On the developer side ... and how consumers must do their part
Behind the scenes, app developers declare these permissions in the AndroidManifest.xml file, which is a required part of the source code for an Android app. These declarations are static, and every one of them is presented to the user as we've seen above. Android has no way for granting permissions dynamically at run-time, because according to the Android OS developers "it complicates the user experience to the detriment of security." Forcing an app to tell you what it wants to do, upfront, and never being able to change -- that's the utmost security model.
The flip side? It's also the easiest for users to ignore.
We know all about what happened with Path on iOS. Like many other iOS apps, it used the contact without permission. Not for nefarious purposes, but nonetheless, without any up-front permission, and without asking later. Path for Android sent all sorts of data to its servers, just like it did on iOS. But as we've showed in this post, in Android, Path has to declare the permission first. Or, more precisely, it declares permission, and you either accept or reject it.
The problem is when you install an app, most likely you're going to breeze right past the permissions section. You really shouldn't, but we all do it. The fact that the permissions aren't written in plain language is part of the problem. But even if they were, most of us would click right past anyway. That's juts how it is, on every platform. On the other hand, there are those who freak out over permissions because they don't understand them. Again, more user-friendly language would help here.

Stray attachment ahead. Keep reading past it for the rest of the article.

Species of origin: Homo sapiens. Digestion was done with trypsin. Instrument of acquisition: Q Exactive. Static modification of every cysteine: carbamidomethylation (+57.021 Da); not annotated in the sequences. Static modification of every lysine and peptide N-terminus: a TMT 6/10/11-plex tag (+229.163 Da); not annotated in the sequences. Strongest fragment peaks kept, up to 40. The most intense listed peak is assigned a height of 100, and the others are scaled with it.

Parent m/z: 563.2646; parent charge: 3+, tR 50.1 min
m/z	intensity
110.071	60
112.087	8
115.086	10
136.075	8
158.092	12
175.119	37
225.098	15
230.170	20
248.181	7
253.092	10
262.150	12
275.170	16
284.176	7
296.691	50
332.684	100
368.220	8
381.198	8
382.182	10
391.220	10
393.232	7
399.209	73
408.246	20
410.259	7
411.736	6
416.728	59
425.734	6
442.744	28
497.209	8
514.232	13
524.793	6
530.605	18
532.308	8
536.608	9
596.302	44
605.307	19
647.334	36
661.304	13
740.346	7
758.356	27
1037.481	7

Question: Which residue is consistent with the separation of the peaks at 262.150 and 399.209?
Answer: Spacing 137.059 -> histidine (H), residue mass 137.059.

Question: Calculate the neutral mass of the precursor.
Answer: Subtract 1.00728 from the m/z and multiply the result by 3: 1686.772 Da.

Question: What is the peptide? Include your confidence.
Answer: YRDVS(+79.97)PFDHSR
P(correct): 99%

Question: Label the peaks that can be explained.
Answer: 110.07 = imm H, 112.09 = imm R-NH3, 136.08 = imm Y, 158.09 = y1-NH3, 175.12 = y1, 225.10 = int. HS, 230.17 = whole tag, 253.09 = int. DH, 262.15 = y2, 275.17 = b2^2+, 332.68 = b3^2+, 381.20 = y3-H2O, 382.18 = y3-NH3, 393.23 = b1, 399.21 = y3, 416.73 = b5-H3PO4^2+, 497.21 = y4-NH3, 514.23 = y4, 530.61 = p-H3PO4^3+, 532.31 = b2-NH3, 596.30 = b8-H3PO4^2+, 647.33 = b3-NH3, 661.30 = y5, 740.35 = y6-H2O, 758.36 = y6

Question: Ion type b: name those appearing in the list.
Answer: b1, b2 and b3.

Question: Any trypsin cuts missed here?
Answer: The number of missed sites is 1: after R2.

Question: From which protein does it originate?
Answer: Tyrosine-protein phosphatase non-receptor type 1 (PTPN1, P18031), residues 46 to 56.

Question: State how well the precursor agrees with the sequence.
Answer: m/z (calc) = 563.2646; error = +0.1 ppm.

One of the alternatives to this is to have the application ask for permissions at run-time, when it wants to do something it can't do normally. We've already read that the Android team thinks this is inconvenient and insecure, so it's not likely to happen.
Another alternative is to allow selected permissions, much like RIM does with BlackBerry. The you end up with applications that only half work because you denied permissions, just like BlackBerry. There's no real foolproof method, other than reading it all when you install that app and trying to understand what it's asking to do and why it's asking it.
That's where we all come in. Some of us understand application permissions more than others, and when an app does something it shouldn't ought to be doing, you hear the outcry. Read the permissions. Read the Market comments. Read Android Central. When something goes awry, you'll hear about it.
And one last thing ...
A special note needs to go here about security vulnerabilities. Every computer program -- and that means every mobile operating system, too -- is chock full of them. When a vulnerability is found that allows an application to bypass the security model, Google will patch it quickly. This happens, and it's always going to happen. How quickly this update gets rolled out to you depends on the people who make your phone. They deserve the credit when they do it the right way, and the scorn when they take too long and do it wrong. That's not something that is going to go away any time soon, and we're right there with you to call out an OEM who doesn't keep things as safe and secure as they should be.
If you've looking to dive even deeper into Android permissions, check out the Google developer page on them.